The King Awards and Exhibition have been celebrating CU Boulder students’ artwork for more than a decade
When asked what inspired her to create the King Awards, which honors the artwork of CU Boulder students, Gretchen King (English and fine arts, ‘59) points in an unexpected direction.
“It was the government’s idea, in a way,” she says. “When I turned 70-and-a-half years old, I had to withdraw a certain amount of money from my IRA by Dec. 31 or else face a penalty.”
A penalty didn’t sound like fun, so she did as she was told and withdrew the money. But then she wasn’t quite sure what to do with it.
She admits she could have bought something nice for herself, gone on a luxurious vacation, treated her friends and family to expensive dinners at Boulder’s swankiest restaurants. But those things didn’t feel right. She wanted the money to be useful, to make a difference in people’s lives.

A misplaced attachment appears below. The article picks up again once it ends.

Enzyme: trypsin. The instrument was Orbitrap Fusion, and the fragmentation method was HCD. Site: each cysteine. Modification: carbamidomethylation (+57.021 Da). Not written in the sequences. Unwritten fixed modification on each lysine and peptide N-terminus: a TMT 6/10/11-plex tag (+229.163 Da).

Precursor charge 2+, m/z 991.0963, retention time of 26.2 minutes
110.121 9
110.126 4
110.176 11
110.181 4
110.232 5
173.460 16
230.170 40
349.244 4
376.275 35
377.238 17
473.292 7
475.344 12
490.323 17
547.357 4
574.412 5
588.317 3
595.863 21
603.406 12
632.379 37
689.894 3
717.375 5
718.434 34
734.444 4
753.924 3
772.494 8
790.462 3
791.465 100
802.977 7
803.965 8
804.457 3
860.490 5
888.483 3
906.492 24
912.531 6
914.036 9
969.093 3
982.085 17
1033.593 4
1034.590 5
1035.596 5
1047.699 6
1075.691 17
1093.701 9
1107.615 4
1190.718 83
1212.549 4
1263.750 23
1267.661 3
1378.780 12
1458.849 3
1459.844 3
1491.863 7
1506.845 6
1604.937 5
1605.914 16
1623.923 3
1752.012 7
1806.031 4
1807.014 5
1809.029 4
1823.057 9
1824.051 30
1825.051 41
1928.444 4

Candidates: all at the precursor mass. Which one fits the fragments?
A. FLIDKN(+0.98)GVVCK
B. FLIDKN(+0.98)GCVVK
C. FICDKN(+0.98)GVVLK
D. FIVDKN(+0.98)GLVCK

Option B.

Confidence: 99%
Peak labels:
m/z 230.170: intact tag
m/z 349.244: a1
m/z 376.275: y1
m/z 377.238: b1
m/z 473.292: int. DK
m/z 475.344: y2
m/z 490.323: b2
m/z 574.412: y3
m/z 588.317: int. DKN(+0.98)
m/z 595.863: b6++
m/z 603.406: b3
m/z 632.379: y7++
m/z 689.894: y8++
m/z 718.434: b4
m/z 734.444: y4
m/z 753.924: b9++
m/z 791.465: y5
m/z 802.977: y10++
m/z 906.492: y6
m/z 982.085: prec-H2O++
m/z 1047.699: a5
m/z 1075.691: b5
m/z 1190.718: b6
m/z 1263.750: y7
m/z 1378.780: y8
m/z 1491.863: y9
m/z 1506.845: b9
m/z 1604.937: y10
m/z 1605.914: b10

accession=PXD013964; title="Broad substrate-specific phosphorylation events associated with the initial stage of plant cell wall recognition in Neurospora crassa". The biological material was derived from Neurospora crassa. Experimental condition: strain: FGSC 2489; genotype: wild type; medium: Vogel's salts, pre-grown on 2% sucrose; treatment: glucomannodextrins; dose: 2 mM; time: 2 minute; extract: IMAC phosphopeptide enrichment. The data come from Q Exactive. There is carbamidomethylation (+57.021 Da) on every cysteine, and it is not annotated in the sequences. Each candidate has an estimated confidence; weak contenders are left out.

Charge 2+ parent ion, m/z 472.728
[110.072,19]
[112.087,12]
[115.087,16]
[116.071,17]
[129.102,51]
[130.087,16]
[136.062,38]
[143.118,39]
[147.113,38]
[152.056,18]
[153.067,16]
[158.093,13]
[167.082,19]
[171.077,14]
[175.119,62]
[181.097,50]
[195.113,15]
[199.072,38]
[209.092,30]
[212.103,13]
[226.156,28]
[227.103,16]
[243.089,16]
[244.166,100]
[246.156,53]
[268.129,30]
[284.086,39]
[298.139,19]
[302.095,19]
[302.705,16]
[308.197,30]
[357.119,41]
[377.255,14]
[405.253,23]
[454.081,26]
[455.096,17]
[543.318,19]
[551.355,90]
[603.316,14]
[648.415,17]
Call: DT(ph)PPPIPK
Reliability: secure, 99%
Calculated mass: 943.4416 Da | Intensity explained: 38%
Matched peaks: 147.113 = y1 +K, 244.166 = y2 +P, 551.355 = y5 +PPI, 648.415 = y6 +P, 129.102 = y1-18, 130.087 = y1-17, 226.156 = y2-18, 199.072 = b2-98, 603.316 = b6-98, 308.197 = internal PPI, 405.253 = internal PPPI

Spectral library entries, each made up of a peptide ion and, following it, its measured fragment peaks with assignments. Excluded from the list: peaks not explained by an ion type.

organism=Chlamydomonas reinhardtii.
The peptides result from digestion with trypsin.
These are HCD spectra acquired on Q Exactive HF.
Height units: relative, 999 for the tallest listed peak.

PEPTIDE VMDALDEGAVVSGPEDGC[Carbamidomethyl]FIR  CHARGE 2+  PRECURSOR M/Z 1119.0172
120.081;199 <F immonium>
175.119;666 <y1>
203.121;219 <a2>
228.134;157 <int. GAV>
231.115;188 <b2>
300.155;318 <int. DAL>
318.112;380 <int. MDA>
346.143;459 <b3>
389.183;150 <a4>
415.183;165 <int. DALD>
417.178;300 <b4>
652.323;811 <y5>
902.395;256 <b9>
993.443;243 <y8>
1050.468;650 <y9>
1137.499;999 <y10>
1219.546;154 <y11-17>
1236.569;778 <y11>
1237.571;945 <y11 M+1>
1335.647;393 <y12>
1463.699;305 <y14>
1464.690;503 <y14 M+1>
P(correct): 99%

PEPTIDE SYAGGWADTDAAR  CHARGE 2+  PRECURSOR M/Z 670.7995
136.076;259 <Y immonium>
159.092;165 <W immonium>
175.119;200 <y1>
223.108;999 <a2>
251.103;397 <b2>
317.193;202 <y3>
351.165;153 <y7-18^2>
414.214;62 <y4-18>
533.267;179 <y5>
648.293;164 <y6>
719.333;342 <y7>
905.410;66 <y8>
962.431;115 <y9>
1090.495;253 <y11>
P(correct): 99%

So she donated it to her alma mater and continued to do so regularly thereafter.
Then in 2012, art professor Yumi Janairo Roth, the interim chair of the Art and Art History Department at the time, had an idea.
She remembered that her undergraduate institution, The School of the Museum of Fine Arts at Tufts, held several competitions and exhibitions that brought in a lot of diverse student work. “External jurors were invited to select the winning works, and students felt extremely motivated to participate,” she says.
She therefore suggested that King fund something similar at CU Boulder.
King thought this idea sounded superb. “As soon as I heard that, I said, ‘That’s it!’” she recalls.
Thus, the following year, in 2013, the King Awards were born, and they’re still going strong today.
“It came about so organically,” says Amber Story (art history, ‘99), director of development for the College of Arts and Sciences. “It just kind of happened, and now it’s this big thing, and it’s been going on for 10 years!”
Story adds that the King Awards and Exhibition “have become a cornerstone event for the Department of Art and Art History. Not only have they created a collaborative environment within the entire department … but they’ve also provided outward-facing, meaningful experiences for our students.”